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A foundling, an old book of dark fairy tales, a secret garden, an aristocratic family, a love denied, and a mystery. The Forgotten Garden is a captivating, atmospheric and compulsively readable story of the past, secrets, family and memory from the international best-selling author Kate Morton.
Cassandra is lost, alone and grieving. Her much loved grandmother, Nell, has just died and Cassandra, her life already shaken by a tragic accident ten years ago, feels like she has lost everything dear to her. But an unexpected and mysterious bequest from Nell turns Cassandra’s life upside down and ends up challenging everything she thought she knew about herself and her family.
Inheriting a book of dark and intriguing fairytales written by Eliza Makepeace—the Victorian authoress who disappeared mysteriously in the early twentieth century—Cassandra takes her courage in both hands to follow in the footsteps of Nell on a quest to find out the truth about their history, their family and their past; little knowing that in the process, she will also discover a new life for herself.
The Forgotten Garden was an intriguing tale that I couldn’t put down! This novel was recommended to me when I posted an image of an attractively bound edition of The Secret Garden on my Instagram account. Immediately, I set out to find a copy of it. There is certainly the same sense of wonder and a bond between the two novels. The Forgotten Garden is beautifully written and tells the tale of a family mystery spanning generations.
Nell, an elderly lady who passes away in 2005, was in search of her birthmother, the knowledge of where she came from and how she ended up on a ship all alone at the age of four years old, bound for Australia. ‘Her past was like a Russian doll, question inside question, inside question.’ Cassandra, Nell’s Granddaughter and only soul in which she would entrust her lifelong secret, sets out on a journey to England to discovery the truth. The past and present are well linked and considering the structure of the novel, it was not confusing at all. Instead, I was excited to learn more from each character in the following chapters and to be one step closer to the answers they sought.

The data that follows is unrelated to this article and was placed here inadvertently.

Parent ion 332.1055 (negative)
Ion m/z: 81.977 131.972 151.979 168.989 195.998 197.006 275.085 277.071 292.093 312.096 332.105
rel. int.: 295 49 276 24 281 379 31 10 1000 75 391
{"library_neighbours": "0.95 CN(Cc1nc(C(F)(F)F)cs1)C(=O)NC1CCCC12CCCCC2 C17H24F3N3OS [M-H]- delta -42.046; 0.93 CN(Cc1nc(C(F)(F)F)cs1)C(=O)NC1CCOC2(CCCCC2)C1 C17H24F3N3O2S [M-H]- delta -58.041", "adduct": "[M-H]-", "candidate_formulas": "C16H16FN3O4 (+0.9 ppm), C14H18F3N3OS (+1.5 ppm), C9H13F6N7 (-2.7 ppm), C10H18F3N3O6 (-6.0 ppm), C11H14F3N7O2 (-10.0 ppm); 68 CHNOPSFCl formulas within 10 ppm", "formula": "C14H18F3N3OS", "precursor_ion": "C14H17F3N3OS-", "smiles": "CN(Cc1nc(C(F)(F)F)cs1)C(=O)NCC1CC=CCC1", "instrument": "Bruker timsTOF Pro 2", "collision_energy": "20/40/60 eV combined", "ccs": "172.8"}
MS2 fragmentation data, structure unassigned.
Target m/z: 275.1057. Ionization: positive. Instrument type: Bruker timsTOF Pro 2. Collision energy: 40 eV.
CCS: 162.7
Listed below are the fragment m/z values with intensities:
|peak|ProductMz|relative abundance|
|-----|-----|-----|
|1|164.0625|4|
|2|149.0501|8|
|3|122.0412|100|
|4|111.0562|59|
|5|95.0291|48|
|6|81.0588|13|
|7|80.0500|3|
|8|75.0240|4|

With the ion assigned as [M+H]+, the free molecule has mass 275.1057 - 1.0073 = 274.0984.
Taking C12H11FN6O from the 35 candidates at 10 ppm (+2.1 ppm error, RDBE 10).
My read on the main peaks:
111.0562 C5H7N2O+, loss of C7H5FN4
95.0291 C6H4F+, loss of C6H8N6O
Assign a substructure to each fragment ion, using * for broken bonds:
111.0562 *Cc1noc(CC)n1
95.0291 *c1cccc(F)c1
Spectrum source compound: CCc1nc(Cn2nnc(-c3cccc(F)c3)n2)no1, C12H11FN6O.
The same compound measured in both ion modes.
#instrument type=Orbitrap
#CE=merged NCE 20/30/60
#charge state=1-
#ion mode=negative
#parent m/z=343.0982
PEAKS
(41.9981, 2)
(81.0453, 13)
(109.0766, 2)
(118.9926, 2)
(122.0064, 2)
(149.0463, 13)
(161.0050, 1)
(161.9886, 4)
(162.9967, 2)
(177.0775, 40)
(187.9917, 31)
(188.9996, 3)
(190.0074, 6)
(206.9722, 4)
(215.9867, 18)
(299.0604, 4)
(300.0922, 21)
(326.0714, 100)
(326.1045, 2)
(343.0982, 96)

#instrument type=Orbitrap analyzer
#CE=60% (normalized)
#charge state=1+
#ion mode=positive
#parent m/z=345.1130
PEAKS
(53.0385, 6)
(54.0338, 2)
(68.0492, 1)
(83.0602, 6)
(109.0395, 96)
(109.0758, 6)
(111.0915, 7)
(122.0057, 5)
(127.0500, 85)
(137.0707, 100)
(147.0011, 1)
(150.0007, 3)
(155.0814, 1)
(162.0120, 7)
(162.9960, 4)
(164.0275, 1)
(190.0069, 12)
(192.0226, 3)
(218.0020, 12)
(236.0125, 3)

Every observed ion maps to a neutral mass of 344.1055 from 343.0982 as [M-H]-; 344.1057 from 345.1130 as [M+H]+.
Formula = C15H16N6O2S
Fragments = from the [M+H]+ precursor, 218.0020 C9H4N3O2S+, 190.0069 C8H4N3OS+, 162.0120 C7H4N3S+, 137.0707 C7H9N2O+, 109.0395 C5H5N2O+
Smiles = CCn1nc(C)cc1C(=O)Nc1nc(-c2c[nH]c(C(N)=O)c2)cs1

Hidden between the chapters of discovery are mystical fairy stories written by the woman referred to in the novel as the authoress, Eliza Makepeace. I loved the magical quality of the stories and the intended insight into the characters as they continued to unfold the mystery. The childlike wonder took me back to a time of my childhood and thus, reminisce of Frances Hodgson Burnett’s The Secret Garden.
The imagery of the garden at the cottage Cassandra inherits is beyond anything I had imagined. I was instantly transported to the glorious walled garden of Cliff Cottage. Each morning, my son and I take time to smell the flowers and like the family in this novel, the garden has great significance, however, in much more dramatic ways than mine. At times I found Eliza’s character implausible, but, this did not cause me to dislike her as a character. Rather, I admired her talent as an authoress despite the burdens she had to bear. In fact, I loved the portrayal of each character and this quote rings true in every instance: ‘That, my dear, is what makes a character interesting, their secrets.’
Would I recommend this novel? Absolutely! I loved it. I enjoyed Kate Morton’s writing style and am looking forward to reading more of her novels. Most of all, I loved how The Forgotten Garden took me to England, a place that I would love to be more often. For someone whose own paternal Grandparents lived in England and father grew up there, I was beaming as I read this beautiful story.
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